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Pandemic backlog in teen driving education leads to new concerns ahead of ‘100 Deadliest Days'

Combined with excitement over pandemic restrictions easing, there is a fear among some in the driving education industry that this summer could prove more dangerous.

COLUMBUS, Ohio — Memorial Day Weekend marks the end of school and the start of the summer season for many.  

It also marks a grave period known as the 100 Deadliest Days for teen drivers, which stretches from Memorial Day to Labor Day, when kids are out of school with more freedom on their own.  

Combined with excitement over pandemic restrictions easing, there is a fear among some in the driving education industry that this summer could prove more dangerous.  

10TV talked with Jennifer Burkhart, a driving instructor for AAA, about how the pandemic impacted drivers’ education.  

She explained that the pandemic put a halt to classes for a while and once classes began again, restrictions and precautions slowed down the instruction process.  

“The backlog, really,” Burkhard said. “We’ve seen an impact on students being able to get licensed. You know, there’s students with permits about to expire so they’re either having to extend their permits or they’re really trying to get in.” 

Molly Metcalf, a sophomore at London City Schools, told 10TV that she is in that boat.  

After receiving her permit back in October and calling a handful of driving schools, many told her they were backed up until July.  

“I wouldn’t have been able to do this and get my license before school but luckily here, I didn’t have to wait that long,” Metcalf said.  

Metcalf turned to AAA, which is opening a brand-new driver education course, helping to alleviate that backlog.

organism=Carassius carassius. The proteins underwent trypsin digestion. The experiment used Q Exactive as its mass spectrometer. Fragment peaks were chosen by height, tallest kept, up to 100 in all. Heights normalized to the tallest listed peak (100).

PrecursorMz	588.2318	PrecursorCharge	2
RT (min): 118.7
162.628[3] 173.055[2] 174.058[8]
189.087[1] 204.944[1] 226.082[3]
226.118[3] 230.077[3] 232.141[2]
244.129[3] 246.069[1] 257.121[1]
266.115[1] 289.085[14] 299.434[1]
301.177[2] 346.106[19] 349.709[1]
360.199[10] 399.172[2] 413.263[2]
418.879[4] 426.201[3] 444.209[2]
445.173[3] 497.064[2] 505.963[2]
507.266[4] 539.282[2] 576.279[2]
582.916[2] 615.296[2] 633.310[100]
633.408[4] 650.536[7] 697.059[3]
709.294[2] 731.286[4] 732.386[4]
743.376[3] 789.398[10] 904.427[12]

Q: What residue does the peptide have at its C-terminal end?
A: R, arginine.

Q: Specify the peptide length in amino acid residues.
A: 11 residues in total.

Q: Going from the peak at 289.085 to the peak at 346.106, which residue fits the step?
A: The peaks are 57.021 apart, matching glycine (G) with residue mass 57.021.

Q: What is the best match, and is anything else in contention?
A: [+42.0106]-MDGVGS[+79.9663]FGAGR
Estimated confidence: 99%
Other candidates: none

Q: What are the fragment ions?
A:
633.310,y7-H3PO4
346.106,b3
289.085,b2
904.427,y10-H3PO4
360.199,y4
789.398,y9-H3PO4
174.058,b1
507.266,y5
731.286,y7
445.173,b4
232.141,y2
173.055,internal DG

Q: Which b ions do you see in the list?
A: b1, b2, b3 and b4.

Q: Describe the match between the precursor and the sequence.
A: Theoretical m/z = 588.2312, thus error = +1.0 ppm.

In order to get a license in Ohio, students are only required to take eight hours of driving, Burkhart explained.  

To get their permit, however, students are required to drive 50 hours with their parents, with 10 of those hours at night.  

That chunk of time puts a lot of the driving education responsibility on the parents, Burkhart said, adding that creating a teen-parent driving agreement to set rules and expectations can be a good place to start.  

“Another thing parents can do is model good driving behavior when they’re behind the wheel,” Burkhart said. “If a child is in the car with [you,] make sure you’re not texting and driving, make sure you’re not blaring your music, make sure you’re not being distracted by the other passengers, make sure that you’re checking your blind spots. All of those good habits that we want to see in the teen drivers, the parents need to model themselves.” 

Common mistakes made among new drivers include failure to yield, Burkhart said.  

“Students sometimes think that other people are looking out for them and maybe they don’t look out so much for themselves,” she said.  

Speed control is another issue, Burkhart said, adding that sometimes new drivers don’t like to look down at the speedometer and can struggle to gauge their speed.  

“And then poor visual scanning,” she said. “It’s really just about that proper planning and taking into account what other drivers are doing on the road.” 

To learn more about AAA Driver Education and to register for classes and behind-the-wheel training, click here.